The appellate courts are divided on this issue. The majority view holds that "a good faith settlement bars the common law total equitable indemnification claim by a defendant who is only secondarily or vicariously liable, [Citations.]" (Standard Pacific of San Diego v. A. A. Baxter Corp. (1986) 176 Cal. App. 3d 577, 585 [222 Cal. Rptr. 106].) This view was most recently expressed by Division Four of this court in IRM Corp. v. Carlson, supra, 179 Cal. App. 3d 94, where it was held that section 877.8 and American Motorcycle abrogated the common law concept of total implied equitable indemnity. (Id at p. 109.)

Illustrative of the minority view, upon which appellants rely, is Huizar v. Abex Corp. (1984) 156 Cal. App. 3d 534 [203 Cal. Rptr. 47] wherein the court held: "[W]e are of the opinion that, absent statutory authority to the contrary, justice demands total indemnity where the liability of a completely blameless party is premised solely upon the tortious act or omission of another. Accordingly, we hold that the doctrine of equitable or total indemnity continues to exist separate and distinct from that of comparative indemnity." (Id at p. 542.) (Accord, Angelus Associates Corp. v. Neonex Leisure Products, Inc. (1985) 167 Cal. App. 3d 532, 542 [213 Cal. Rptr. 403] and E. L. White, Inc. v. City of Huntington Beach (1982) 138 Cal. App. 3d 366, 376 [187 Cal. Rptr. 879].)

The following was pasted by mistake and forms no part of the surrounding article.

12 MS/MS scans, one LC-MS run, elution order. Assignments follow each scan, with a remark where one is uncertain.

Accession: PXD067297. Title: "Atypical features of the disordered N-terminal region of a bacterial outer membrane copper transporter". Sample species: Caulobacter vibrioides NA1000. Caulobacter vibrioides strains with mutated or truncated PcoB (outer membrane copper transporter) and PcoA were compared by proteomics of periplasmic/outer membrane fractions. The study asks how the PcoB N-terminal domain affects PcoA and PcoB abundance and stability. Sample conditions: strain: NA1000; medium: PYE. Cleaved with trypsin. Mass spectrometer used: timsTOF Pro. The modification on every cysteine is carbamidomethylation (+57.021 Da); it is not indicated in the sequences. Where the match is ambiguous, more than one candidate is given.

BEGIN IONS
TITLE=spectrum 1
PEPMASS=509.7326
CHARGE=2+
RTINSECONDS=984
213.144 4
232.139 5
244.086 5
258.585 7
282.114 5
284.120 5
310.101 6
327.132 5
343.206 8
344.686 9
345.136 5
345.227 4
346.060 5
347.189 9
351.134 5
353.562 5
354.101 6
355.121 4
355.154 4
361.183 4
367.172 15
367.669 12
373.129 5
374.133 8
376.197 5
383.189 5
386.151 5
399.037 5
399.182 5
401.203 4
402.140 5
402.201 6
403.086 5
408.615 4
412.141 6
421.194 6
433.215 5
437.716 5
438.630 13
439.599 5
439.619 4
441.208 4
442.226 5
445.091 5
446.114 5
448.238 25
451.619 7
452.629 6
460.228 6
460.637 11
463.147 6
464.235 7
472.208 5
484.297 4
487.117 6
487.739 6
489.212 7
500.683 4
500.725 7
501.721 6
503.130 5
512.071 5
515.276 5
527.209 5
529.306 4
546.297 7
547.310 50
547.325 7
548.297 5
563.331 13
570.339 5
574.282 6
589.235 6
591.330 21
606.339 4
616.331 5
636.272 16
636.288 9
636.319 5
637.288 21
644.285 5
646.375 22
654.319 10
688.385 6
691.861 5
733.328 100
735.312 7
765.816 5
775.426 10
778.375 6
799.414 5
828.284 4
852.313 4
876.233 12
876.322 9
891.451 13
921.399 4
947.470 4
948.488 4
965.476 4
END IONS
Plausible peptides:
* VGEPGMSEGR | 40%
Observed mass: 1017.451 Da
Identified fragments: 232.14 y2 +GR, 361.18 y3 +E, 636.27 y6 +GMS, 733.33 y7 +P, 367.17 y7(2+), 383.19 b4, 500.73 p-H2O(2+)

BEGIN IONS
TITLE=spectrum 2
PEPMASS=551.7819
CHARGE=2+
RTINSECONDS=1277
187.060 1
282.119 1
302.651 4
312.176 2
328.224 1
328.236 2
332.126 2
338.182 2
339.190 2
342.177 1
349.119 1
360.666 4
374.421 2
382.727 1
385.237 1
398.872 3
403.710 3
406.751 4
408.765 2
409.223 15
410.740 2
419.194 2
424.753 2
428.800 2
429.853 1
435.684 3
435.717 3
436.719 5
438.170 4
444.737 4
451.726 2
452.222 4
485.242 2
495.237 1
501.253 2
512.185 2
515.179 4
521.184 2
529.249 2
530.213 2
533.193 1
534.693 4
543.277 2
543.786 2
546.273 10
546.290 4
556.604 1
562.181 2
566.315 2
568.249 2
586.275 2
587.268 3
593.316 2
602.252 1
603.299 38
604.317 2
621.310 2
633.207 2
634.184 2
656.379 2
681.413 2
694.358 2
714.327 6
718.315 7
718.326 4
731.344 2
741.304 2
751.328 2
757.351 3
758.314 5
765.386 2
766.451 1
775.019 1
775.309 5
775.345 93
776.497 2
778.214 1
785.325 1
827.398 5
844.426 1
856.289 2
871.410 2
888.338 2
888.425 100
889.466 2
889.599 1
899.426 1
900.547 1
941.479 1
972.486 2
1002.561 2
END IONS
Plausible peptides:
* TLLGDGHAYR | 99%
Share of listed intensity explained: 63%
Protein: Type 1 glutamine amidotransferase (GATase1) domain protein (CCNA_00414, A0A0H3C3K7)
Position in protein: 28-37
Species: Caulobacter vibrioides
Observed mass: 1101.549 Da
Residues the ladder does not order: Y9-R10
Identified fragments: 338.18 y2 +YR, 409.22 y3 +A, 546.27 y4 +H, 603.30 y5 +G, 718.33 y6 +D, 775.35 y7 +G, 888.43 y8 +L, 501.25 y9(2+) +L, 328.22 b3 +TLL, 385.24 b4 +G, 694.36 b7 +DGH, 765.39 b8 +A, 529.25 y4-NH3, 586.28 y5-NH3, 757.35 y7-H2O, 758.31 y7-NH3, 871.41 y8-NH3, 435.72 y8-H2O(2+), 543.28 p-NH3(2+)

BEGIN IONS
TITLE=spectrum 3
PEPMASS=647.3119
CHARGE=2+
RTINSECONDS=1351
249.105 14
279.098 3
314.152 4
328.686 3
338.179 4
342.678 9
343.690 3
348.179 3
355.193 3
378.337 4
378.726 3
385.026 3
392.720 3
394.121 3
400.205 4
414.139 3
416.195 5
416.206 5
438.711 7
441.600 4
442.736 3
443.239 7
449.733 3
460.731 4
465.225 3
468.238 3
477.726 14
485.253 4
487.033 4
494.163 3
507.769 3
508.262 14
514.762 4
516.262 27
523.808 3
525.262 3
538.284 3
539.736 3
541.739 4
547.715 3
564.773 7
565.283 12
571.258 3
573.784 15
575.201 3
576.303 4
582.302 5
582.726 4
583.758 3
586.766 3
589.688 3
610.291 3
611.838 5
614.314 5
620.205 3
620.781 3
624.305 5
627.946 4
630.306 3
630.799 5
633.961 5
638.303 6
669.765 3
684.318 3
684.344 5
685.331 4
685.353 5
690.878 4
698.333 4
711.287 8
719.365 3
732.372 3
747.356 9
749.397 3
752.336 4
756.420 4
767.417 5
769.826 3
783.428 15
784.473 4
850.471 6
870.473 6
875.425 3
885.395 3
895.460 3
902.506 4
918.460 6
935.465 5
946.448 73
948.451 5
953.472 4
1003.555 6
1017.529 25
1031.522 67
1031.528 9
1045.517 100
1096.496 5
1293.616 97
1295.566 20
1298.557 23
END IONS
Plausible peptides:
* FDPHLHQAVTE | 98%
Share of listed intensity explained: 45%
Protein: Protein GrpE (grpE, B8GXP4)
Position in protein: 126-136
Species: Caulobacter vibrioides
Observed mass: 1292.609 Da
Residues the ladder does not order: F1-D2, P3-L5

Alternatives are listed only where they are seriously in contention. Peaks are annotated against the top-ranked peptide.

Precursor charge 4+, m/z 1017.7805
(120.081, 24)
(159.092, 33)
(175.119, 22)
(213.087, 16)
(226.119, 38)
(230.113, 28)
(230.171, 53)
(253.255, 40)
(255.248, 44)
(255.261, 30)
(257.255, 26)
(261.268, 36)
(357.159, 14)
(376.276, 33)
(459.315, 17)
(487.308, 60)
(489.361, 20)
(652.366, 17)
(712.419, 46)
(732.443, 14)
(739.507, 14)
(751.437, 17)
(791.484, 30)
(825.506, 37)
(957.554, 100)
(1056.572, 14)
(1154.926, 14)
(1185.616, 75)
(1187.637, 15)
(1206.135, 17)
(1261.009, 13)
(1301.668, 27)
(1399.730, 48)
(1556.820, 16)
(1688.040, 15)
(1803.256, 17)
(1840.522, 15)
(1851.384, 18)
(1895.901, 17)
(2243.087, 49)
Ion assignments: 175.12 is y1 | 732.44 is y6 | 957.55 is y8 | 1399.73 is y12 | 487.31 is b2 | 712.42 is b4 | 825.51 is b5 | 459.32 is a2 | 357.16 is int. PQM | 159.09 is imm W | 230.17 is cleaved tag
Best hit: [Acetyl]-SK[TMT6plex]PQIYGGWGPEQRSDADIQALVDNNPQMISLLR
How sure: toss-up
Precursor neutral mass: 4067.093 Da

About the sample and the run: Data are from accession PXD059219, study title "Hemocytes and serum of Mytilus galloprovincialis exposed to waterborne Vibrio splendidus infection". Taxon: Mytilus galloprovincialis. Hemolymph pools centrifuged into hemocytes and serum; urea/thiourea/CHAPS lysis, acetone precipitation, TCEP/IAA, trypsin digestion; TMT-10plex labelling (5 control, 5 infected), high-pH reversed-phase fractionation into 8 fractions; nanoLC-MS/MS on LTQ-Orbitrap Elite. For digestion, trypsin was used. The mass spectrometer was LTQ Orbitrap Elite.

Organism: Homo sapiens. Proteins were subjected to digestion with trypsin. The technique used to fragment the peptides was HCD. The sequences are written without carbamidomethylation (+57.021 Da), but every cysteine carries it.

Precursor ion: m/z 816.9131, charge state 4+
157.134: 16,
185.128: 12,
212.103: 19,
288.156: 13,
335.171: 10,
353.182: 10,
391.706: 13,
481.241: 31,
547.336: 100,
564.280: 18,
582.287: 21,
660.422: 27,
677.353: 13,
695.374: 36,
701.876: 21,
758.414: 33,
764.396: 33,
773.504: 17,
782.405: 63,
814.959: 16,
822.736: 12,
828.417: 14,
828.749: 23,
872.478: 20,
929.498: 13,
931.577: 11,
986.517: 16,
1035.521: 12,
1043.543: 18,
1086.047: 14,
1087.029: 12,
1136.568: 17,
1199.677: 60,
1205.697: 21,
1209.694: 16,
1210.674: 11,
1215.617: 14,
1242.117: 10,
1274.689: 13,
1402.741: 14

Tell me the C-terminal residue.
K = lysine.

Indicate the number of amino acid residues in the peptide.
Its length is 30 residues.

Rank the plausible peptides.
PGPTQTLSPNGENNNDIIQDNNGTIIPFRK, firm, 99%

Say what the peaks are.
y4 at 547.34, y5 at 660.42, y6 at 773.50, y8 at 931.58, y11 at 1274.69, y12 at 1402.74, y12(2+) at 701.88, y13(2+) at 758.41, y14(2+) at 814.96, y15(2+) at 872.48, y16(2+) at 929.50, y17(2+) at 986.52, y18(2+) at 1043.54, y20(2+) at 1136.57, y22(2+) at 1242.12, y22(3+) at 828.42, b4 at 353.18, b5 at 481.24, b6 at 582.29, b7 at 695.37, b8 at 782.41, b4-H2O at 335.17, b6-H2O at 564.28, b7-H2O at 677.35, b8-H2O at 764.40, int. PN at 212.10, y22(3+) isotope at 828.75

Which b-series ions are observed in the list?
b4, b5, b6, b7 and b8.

In the case at bench, appellants do not have the right to seek complete indemnity from respondent. Total equitable indemnity may be sought only when all of the alleged tortious conduct can be attributed to one party. (Huizar v. Abex Corp., supra, 156 Cal.App.3d at pp. 540-541; E. L. White, Inc. v. City of Huntington Beach, supra, 138 Cal.App.3d at p. 376.) Here, however, all of the alleged tortious conduct cannot be attributed to respondent. McPhail's complaint charged that appellants made misrepresentations concerning Miller's credit capabilities and the competency of its management. McPhail's also alleged that appellants failed to disclose a criminal proceeding against them for contracting without a license, and that it should be indemnified for the costs of defending the action. Since it is apparent that appellants' liability from McPhail's action cannot be wholly attributed to [190 Cal. App. 3d 291] respondent, they are not entitled to relief under the total equitable indemnity theory. (Cf. Torres v. Union Pacific R.R. Co. (1984) 157 Cal. App. 3d 499, 510 [203 Cal. Rptr. 825].)